Of housekeepers and birth records

HISTORY MATTERS - Todd Sales Lucero - The Freeman

Bamban Mayor Alice L. Guo’s ongoing hearing has produced more questions than answers. The senators grilling the embattled mayor have committed errors in their questioning, jumped to conclusions based only on a single term, or made generalizations. So let’s address some of these observed holes in the ongoing drama in the Senate.

While it is true that the late registration of Mayor Guo’s birth, the inconsistencies in her family’s birth records, plus the absence of any records for her parents, do raise alarm bells, these are not unique to Mayor Guo. Many records do not always have the most accurate of information, with inconsistencies ranging from the spelling of names to dates of vital events.

Many are unaware that mandatory civil registration in the Philippines started only in 1930. While civil registration wasn’t a priority for the Spaniards, the Catholic Church did document baptisms, confirmations, marriages, and burials of their parishioners, making these our primary sources from that period. The Americans mandated that civil registers be maintained and that municipal secretaries be required to submit reports to the Bureau of Archives, marking the beginning of the centralization of civil registration.

Republic Act 3753 (Civil Registry Law), which took effect on February 27, 1931, established a civil register to record everything concerning the civil status of individuals. While most towns started implementing mandatory registration of vital events in their jurisdiction, it wasn’t until August 19, 1940 that the Bureau of Census and Statistics was created and that most registrations began to be recorded.

Over the years, records continue to be incomplete and unregistered. During American colonization, families in far-flung areas refused or forgot to register births. In 1975, President Ferdinand Marcos was alarmed at the incidence of non-registration of births after official findings indicated that every year, 25% to 40% of births and deaths were never recorded. In 2020, the PSA observed continued non-reporting of births, estimating that 2 in 10 children were not registered at birth. They also discovered that many senior citizens only registered very recently or only acquired a copy of their birth record recently. By 2022, an estimated 127,919 were only registered 30 days (or more) after birth.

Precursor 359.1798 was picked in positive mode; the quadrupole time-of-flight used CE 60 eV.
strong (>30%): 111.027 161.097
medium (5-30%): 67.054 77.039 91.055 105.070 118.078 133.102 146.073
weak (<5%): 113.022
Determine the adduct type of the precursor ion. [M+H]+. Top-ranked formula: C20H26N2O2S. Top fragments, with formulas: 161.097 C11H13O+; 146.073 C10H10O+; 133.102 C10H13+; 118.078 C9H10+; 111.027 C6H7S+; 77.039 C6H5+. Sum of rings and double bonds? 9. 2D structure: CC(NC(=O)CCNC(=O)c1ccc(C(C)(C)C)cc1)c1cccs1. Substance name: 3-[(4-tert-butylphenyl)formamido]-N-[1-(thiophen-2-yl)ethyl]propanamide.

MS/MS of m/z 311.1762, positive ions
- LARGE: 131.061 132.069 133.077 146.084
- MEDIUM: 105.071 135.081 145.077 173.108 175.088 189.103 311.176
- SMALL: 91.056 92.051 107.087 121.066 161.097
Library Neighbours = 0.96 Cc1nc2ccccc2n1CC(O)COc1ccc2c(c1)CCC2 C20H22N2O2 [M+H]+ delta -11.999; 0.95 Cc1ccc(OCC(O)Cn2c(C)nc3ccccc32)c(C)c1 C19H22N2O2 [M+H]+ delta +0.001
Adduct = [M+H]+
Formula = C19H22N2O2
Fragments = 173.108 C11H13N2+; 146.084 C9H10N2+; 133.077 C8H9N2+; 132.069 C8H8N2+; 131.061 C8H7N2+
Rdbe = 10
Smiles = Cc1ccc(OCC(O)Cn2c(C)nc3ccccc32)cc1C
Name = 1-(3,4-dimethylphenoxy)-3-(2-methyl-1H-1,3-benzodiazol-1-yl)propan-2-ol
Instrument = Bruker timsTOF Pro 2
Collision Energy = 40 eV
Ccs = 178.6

Mayor Alice Guo claimed she was the maid’s daughter, this was the reason why she was unable to elaborate on her family life. Her lawyer also stressed that her birth certificate (and those of her siblings) pointed to her mother being a maid as her occupation was “housekeeper”. Just because the mother’s occupation is housekeeper, this doesn’t mean maid automatically. Philippine birth certificates used (and continue to use) the terms housewife and housekeeper to indicate the occupation of women who did not have formal jobs and these terms were interchanged. There was no rhyme or reason when a particular term was applied. For instance, several prominent families in Manila had the occupation housekeeper for the mothers, such as the birth record of former first lady Imelda Marcos, whose mother is listed as a “housekeeper” in her birth certificate. Though housekeeper does refer to “one who is paid to take care of another’s house”, in Philippine context they do not always mean “maid”.

Everyone should understand how civil records developed to truly grasp the meaning of terminologies used and what certain deviations from the normal means. A delayed registration is not automatically suspicious. Erroneous and inconsistent dates do not necessarily mean evidence of a crime. And, not finding one’s birth record in the PSA is not immediately a sign that such person does not exist.

Millions of births continue to be registered late, some for as short as days to sometimes years. These are realities in our country. Also, perhaps to earn people’s sympathy, claiming that one’s mother was in fact a maid because one’s birth certificate says her occupation was ‘housekeeper’ is erroneous. This fixation on birth certificates has just further muddled the issue.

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